You would be excused for not understanding exactly what is going on in Jo Strømgren Kompani’s THERE, one of three presentations by the Norwegian company in this year’s Fringe: the dialog is in a Russianish nonsense language. In a station somewhere in eastern Europe travelers (to where?) pass time with radio broadcasts of dolorous songs and depressive newscasts. Plain Soviet costumes in browns and greys, Strømgren’s inventively used minimalist set, and subdued lighting complete the somber scene.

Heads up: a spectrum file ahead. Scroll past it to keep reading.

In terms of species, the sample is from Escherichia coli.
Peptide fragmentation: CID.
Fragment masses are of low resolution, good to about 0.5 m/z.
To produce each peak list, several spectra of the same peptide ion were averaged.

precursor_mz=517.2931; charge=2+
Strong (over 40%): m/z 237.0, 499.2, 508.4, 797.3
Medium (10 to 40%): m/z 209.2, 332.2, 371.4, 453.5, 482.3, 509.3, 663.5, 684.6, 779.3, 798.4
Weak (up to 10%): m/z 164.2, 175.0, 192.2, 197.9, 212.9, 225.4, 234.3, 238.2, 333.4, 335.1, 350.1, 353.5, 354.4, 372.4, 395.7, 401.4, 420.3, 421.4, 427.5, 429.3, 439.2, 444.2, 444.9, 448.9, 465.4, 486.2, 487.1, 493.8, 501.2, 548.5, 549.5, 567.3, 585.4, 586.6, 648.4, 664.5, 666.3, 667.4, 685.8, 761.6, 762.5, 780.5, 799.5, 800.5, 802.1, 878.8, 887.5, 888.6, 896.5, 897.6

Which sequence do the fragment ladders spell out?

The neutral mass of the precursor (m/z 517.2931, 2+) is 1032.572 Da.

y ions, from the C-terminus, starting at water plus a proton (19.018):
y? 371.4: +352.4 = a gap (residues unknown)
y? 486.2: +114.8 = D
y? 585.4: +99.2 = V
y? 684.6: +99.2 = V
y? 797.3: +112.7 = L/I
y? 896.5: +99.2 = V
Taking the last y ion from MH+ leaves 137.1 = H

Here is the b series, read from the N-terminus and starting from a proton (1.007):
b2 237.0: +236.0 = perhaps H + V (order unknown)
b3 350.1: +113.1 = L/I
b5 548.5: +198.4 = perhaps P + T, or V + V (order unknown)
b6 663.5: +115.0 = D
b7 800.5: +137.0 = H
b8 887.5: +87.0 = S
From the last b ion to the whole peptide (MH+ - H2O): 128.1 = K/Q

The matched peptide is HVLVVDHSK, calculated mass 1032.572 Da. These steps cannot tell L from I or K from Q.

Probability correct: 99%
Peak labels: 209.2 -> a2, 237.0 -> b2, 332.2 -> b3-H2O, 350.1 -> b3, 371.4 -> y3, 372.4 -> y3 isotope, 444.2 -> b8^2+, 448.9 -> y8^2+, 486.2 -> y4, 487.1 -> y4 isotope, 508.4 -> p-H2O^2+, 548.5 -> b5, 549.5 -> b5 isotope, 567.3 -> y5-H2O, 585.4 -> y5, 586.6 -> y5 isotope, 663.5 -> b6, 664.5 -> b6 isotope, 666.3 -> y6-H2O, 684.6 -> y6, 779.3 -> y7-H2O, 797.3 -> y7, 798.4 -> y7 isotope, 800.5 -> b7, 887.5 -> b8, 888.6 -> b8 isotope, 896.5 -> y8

Revolution and civil war, devastating victory against the Nazis, deprivations of Communism, the dissolution of an empire into a kleptocracy: Russian history is writ in tragedy. Yet also in rebirth: a man regains his shape and ability to move after being confined in a crate; a Russian doll–like series of shipping boxes (coffins? cradles? building blocks) reveals a saxophone—suddenly there is music, dance, rock n roll. Through its movement and expression, THERE successfully communicates layers of sadness and longing, but also tentative joy and mournful hope. [FringeArts, 140 N. Columbus Boulevard] September 9-12, 2015; fringearts.com/there.